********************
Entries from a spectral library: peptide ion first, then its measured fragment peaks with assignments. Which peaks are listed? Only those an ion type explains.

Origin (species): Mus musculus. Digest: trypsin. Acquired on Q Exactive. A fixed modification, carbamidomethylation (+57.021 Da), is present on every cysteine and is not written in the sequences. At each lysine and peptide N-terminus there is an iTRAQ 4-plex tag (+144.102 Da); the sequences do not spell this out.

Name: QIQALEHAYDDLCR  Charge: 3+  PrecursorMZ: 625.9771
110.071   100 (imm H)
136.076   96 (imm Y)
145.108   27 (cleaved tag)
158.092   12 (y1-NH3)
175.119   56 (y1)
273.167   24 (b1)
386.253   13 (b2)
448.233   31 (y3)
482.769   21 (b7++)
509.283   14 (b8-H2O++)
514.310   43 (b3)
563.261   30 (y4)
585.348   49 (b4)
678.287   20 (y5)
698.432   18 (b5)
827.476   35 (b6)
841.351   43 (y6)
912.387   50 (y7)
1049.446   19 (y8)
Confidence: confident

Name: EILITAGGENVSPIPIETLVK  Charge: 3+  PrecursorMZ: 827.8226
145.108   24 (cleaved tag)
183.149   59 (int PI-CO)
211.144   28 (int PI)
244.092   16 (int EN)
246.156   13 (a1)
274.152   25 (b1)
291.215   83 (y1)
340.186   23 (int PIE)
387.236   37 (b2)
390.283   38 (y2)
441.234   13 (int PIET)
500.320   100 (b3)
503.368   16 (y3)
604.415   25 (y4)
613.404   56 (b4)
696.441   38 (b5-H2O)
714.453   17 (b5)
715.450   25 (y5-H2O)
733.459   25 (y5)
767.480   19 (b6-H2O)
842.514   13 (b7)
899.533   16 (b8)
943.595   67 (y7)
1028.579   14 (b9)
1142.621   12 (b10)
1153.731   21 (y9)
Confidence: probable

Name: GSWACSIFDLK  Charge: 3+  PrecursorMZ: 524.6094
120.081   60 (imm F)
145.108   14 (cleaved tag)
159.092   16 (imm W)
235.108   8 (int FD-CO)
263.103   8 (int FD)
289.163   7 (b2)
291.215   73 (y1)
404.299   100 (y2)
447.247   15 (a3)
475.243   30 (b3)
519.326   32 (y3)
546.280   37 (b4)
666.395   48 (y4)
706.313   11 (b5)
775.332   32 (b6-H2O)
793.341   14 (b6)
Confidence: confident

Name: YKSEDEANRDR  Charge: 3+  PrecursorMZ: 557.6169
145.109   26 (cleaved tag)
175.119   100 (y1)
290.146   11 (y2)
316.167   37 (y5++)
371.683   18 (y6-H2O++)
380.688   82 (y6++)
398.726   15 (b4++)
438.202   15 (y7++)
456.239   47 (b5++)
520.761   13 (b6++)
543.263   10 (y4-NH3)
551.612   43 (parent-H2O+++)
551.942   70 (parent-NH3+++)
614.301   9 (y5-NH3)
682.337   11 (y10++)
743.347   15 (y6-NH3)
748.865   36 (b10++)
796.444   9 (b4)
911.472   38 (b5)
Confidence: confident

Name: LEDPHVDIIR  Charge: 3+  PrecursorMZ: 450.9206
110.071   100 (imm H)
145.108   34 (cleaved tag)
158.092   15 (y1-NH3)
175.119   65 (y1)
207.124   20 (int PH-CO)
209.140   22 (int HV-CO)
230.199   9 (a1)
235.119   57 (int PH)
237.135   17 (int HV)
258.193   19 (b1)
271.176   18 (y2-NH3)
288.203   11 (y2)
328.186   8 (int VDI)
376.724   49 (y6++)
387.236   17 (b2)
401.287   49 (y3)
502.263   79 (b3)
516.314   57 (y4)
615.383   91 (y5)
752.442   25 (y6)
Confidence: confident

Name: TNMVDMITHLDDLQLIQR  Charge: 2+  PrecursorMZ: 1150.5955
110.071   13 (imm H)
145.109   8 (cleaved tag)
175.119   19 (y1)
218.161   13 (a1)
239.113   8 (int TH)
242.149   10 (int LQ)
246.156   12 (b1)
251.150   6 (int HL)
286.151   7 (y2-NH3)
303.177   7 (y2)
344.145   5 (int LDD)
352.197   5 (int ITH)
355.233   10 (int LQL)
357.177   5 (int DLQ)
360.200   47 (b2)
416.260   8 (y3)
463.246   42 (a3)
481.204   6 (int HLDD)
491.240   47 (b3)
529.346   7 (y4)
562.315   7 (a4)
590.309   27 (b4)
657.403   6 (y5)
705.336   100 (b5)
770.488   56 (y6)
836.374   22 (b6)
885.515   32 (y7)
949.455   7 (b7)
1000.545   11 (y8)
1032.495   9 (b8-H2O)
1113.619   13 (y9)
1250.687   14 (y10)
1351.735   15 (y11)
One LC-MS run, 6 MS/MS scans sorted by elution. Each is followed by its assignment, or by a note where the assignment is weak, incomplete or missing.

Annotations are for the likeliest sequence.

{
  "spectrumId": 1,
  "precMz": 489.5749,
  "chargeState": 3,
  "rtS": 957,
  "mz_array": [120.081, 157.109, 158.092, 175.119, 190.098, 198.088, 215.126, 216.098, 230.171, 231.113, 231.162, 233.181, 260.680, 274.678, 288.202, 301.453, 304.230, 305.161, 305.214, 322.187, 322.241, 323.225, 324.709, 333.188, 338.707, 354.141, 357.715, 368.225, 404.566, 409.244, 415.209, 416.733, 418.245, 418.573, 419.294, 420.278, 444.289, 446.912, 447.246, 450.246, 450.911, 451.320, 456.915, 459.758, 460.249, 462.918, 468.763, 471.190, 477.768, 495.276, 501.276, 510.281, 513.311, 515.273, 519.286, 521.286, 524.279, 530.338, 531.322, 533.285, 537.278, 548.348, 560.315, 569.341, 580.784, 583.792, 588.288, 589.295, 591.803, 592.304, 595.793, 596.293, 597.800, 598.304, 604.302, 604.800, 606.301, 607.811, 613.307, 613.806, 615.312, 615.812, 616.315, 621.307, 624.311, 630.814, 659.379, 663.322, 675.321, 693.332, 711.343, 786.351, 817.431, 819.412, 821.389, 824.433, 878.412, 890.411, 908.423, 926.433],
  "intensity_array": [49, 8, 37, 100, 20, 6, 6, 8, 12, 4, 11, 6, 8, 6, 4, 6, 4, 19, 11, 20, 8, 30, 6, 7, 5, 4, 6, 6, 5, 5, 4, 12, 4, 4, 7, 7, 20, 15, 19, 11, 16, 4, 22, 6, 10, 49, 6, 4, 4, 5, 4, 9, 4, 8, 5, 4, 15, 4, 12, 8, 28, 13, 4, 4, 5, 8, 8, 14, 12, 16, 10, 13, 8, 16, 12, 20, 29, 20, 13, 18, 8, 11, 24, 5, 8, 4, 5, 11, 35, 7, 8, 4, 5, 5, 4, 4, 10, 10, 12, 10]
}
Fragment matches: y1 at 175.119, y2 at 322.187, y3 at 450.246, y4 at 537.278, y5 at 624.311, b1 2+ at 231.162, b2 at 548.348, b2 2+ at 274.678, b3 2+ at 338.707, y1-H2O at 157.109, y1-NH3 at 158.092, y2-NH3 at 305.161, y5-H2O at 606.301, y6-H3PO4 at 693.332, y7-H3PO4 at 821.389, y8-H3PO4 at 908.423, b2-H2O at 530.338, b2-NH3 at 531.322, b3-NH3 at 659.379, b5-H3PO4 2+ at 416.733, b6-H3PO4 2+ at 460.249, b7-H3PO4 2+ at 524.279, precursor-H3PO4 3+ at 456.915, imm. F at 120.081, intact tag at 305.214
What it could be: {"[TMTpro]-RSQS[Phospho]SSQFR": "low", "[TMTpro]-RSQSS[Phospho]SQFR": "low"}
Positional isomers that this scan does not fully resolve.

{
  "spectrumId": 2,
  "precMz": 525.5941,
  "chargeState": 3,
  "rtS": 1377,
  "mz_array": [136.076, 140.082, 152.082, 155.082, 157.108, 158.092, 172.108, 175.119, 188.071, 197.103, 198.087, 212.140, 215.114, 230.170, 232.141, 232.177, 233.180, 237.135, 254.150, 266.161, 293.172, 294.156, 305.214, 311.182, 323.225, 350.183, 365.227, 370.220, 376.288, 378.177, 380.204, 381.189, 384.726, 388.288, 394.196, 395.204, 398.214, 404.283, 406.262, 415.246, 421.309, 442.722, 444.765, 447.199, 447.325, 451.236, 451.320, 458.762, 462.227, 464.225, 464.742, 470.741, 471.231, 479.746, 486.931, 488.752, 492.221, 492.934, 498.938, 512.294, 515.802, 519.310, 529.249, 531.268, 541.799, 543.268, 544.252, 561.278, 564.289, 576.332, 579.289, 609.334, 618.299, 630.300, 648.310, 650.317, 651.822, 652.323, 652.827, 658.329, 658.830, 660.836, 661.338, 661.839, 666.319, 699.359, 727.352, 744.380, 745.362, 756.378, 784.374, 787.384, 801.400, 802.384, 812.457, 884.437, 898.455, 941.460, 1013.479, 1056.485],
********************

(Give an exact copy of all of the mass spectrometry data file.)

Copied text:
Entries from a spectral library: peptide ion first, then its measured fragment peaks with assignments. Which peaks are listed? Only those an ion type explains.

Origin (species): Mus musculus. Digest: trypsin. Acquired on Q Exactive. A fixed modification, carbamidomethylation (+57.021 Da), is present on every cysteine and is not written in the sequences. At each lysine and peptide N-terminus there is an iTRAQ 4-plex tag (+144.102 Da); the sequences do not spell this out.

Name: QIQALEHAYDDLCR  Charge: 3+  PrecursorMZ: 625.9771
110.071   100 (imm H)
136.076   96 (imm Y)
145.108   27 (cleaved tag)
158.092   12 (y1-NH3)
175.119   56 (y1)
273.167   24 (b1)
386.253   13 (b2)
448.233   31 (y3)
482.769   21 (b7++)
509.283   14 (b8-H2O++)
514.310   43 (b3)
563.261   30 (y4)
585.348   49 (b4)
678.287   20 (y5)
698.432   18 (b5)
827.476   35 (b6)
841.351   43 (y6)
912.387   50 (y7)
1049.446   19 (y8)
Confidence: confident

Name: EILITAGGENVSPIPIETLVK  Charge: 3+  PrecursorMZ: 827.8226
145.108   24 (cleaved tag)
183.149   59 (int PI-CO)
211.144   28 (int PI)
244.092   16 (int EN)
246.156   13 (a1)
274.152   25 (b1)
291.215   83 (y1)
340.186   23 (int PIE)
387.236   37 (b2)
390.283   38 (y2)
441.234   13 (int PIET)
500.320   100 (b3)
503.368   16 (y3)
604.415   25 (y4)
613.404   56 (b4)
696.441   38 (b5-H2O)
714.453   17 (b5)
715.450   25 (y5-H2O)
733.459   25 (y5)
767.480   19 (b6-H2O)
842.514   13 (b7)
899.533   16 (b8)
943.595   67 (y7)
1028.579   14 (b9)
1142.621   12 (b10)
1153.731   21 (y9)
Confidence: probable

Name: GSWACSIFDLK  Charge: 3+  PrecursorMZ: 524.6094
120.081   60 (imm F)
145.108   14 (cleaved tag)
159.092   16 (imm W)
235.108   8 (int FD-CO)
263.103   8 (int FD)
289.163   7 (b2)
291.215   73 (y1)
404.299   100 (y2)
447.247   15 (a3)
475.243   30 (b3)
519.326   32 (y3)
546.280   37 (b4)
666.395   48 (y4)
706.313   11 (b5)
775.332   32 (b6-H2O)
793.341   14 (b6)
Confidence: confident

Name: YKSEDEANRDR  Charge: 3+  PrecursorMZ: 557.6169
145.109   26 (cleaved tag)
175.119   100 (y1)
290.146   11 (y2)
316.167   37 (y5++)
371.683   18 (y6-H2O++)
380.688   82 (y6++)
398.726   15 (b4++)
438.202   15 (y7++)
456.239   47 (b5++)
520.761   13 (b6++)
543.263   10 (y4-NH3)
551.612   43 (parent-H2O+++)
551.942   70 (parent-NH3+++)
614.301   9 (y5-NH3)
682.337   11 (y10++)
743.347   15 (y6-NH3)
748.865   36 (b10++)
796.444   9 (b4)
911.472   38 (b5)
Confidence: confident

Name: LEDPHVDIIR  Charge: 3+  PrecursorMZ: 450.9206
110.071   100 (imm H)
145.108   34 (cleaved tag)
158.092   15 (y1-NH3)
175.119   65 (y1)
207.124   20 (int PH-CO)
209.140   22 (int HV-CO)
230.199   9 (a1)
235.119   57 (int PH)
237.135   17 (int HV)
258.193   19 (b1)
271.176   18 (y2-NH3)
288.203   11 (y2)
328.186   8 (int VDI)
376.724   49 (y6++)
387.236   17 (b2)
401.287   49 (y3)
502.263   79 (b3)
516.314   57 (y4)
615.383   91 (y5)
752.442   25 (y6)
Confidence: confident

Name: TNMVDMITHLDDLQLIQR  Charge: 2+  PrecursorMZ: 1150.5955
110.071   13 (imm H)
145.109   8 (cleaved tag)
175.119   19 (y1)
218.161   13 (a1)
239.113   8 (int TH)
242.149   10 (int LQ)
246.156   12 (b1)
251.150   6 (int HL)
286.151   7 (y2-NH3)
303.177   7 (y2)
344.145   5 (int LDD)
352.197   5 (int ITH)
355.233   10 (int LQL)
357.177   5 (int DLQ)
360.200   47 (b2)
416.260   8 (y3)
463.246   42 (a3)
481.204   6 (int HLDD)
491.240   47 (b3)
529.346   7 (y4)
562.315   7 (a4)
590.309   27 (b4)
657.403   6 (y5)
705.336   100 (b5)
770.488   56 (y6)
836.374   22 (b6)
885.515   32 (y7)
949.455   7 (b7)
1000.545   11 (y8)
1032.495   9 (b8-H2O)
1113.619   13 (y9)
1250.687   14 (y10)
1351.735   15 (y11)
One LC-MS run, 6 MS/MS scans sorted by elution. Each is followed by its assignment, or by a note where the assignment is weak, incomplete or missing.

Annotations are for the likeliest sequence.

{
  "spectrumId": 1,
  "precMz": 489.5749,
  "chargeState": 3,
  "rtS": 957,
  "mz_array": [120.081, 157.109, 158.092, 175.119, 190.098, 198.088, 215.126, 216.098, 230.171, 231.113, 231.162, 233.181, 260.680, 274.678, 288.202, 301.453, 304.230, 305.161, 305.214, 322.187, 322.241, 323.225, 324.709, 333.188, 338.707, 354.141, 357.715, 368.225, 404.566, 409.244, 415.209, 416.733, 418.245, 418.573, 419.294, 420.278, 444.289, 446.912, 447.246, 450.246, 450.911, 451.320, 456.915, 459.758, 460.249, 462.918, 468.763, 471.190, 477.768, 495.276, 501.276, 510.281, 513.311, 515.273, 519.286, 521.286, 524.279, 530.338, 531.322, 533.285, 537.278, 548.348, 560.315, 569.341, 580.784, 583.792, 588.288, 589.295, 591.803, 592.304, 595.793, 596.293, 597.800, 598.304, 604.302, 604.800, 606.301, 607.811, 613.307, 613.806, 615.312, 615.812, 616.315, 621.307, 624.311, 630.814, 659.379, 663.322, 675.321, 693.332, 711.343, 786.351, 817.431, 819.412, 821.389, 824.433, 878.412, 890.411, 908.423, 926.433],
  "intensity_array": [49, 8, 37, 100, 20, 6, 6, 8, 12, 4, 11, 6, 8, 6, 4, 6, 4, 19, 11, 20, 8, 30, 6, 7, 5, 4, 6, 6, 5, 5, 4, 12, 4, 4, 7, 7, 20, 15, 19, 11, 16, 4, 22, 6, 10, 49, 6, 4, 4, 5, 4, 9, 4, 8, 5, 4, 15, 4, 12, 8, 28, 13, 4, 4, 5, 8, 8, 14, 12, 16, 10, 13, 8, 16, 12, 20, 29, 20, 13, 18, 8, 11, 24, 5, 8, 4, 5, 11, 35, 7, 8, 4, 5, 5, 4, 4, 10, 10, 12, 10]
}
Fragment matches: y1 at 175.119, y2 at 322.187, y3 at 450.246, y4 at 537.278, y5 at 624.311, b1 2+ at 231.162, b2 at 548.348, b2 2+ at 274.678, b3 2+ at 338.707, y1-H2O at 157.109, y1-NH3 at 158.092, y2-NH3 at 305.161, y5-H2O at 606.301, y6-H3PO4 at 693.332, y7-H3PO4 at 821.389, y8-H3PO4 at 908.423, b2-H2O at 530.338, b2-NH3 at 531.322, b3-NH3 at 659.379, b5-H3PO4 2+ at 416.733, b6-H3PO4 2+ at 460.249, b7-H3PO4 2+ at 524.279, precursor-H3PO4 3+ at 456.915, imm. F at 120.081, intact tag at 305.214
What it could be: {"[TMTpro]-RSQS[Phospho]SSQFR": "low", "[TMTpro]-RSQSS[Phospho]SQFR": "low"}
Positional isomers that this scan does not fully resolve.

{
  "spectrumId": 2,
  "precMz": 525.5941,
  "chargeState": 3,
  "rtS": 1377,
  "mz_array": [136.076, 140.082, 152.082, 155.082, 157.108, 158.092, 172.108, 175.119, 188.071, 197.103, 198.087, 212.140, 215.114, 230.170, 232.141, 232.177, 233.180, 237.135, 254.150, 266.161, 293.172, 294.156, 305.214, 311.182, 323.225, 350.183, 365.227, 370.220, 376.288, 378.177, 380.204, 381.189, 384.726, 388.288, 394.196, 395.204, 398.214, 404.283, 406.262, 415.246, 421.309, 442.722, 444.765, 447.199, 447.325, 451.236, 451.320, 458.762, 462.227, 464.225, 464.742, 470.741, 471.231, 479.746, 486.931, 488.752, 492.221, 492.934, 498.938, 512.294, 515.802, 519.310, 529.249, 531.268, 541.799, 543.268, 544.252, 561.278, 564.289, 576.332, 579.289, 609.334, 618.299, 630.300, 648.310, 650.317, 651.822, 652.323, 652.827, 658.329, 658.830, 660.836, 661.338, 661.839, 666.319, 699.359, 727.352, 744.380, 745.362, 756.378, 784.374, 787.384, 801.400, 802.384, 812.457, 884.437, 898.455, 941.460, 1013.479, 1056.485],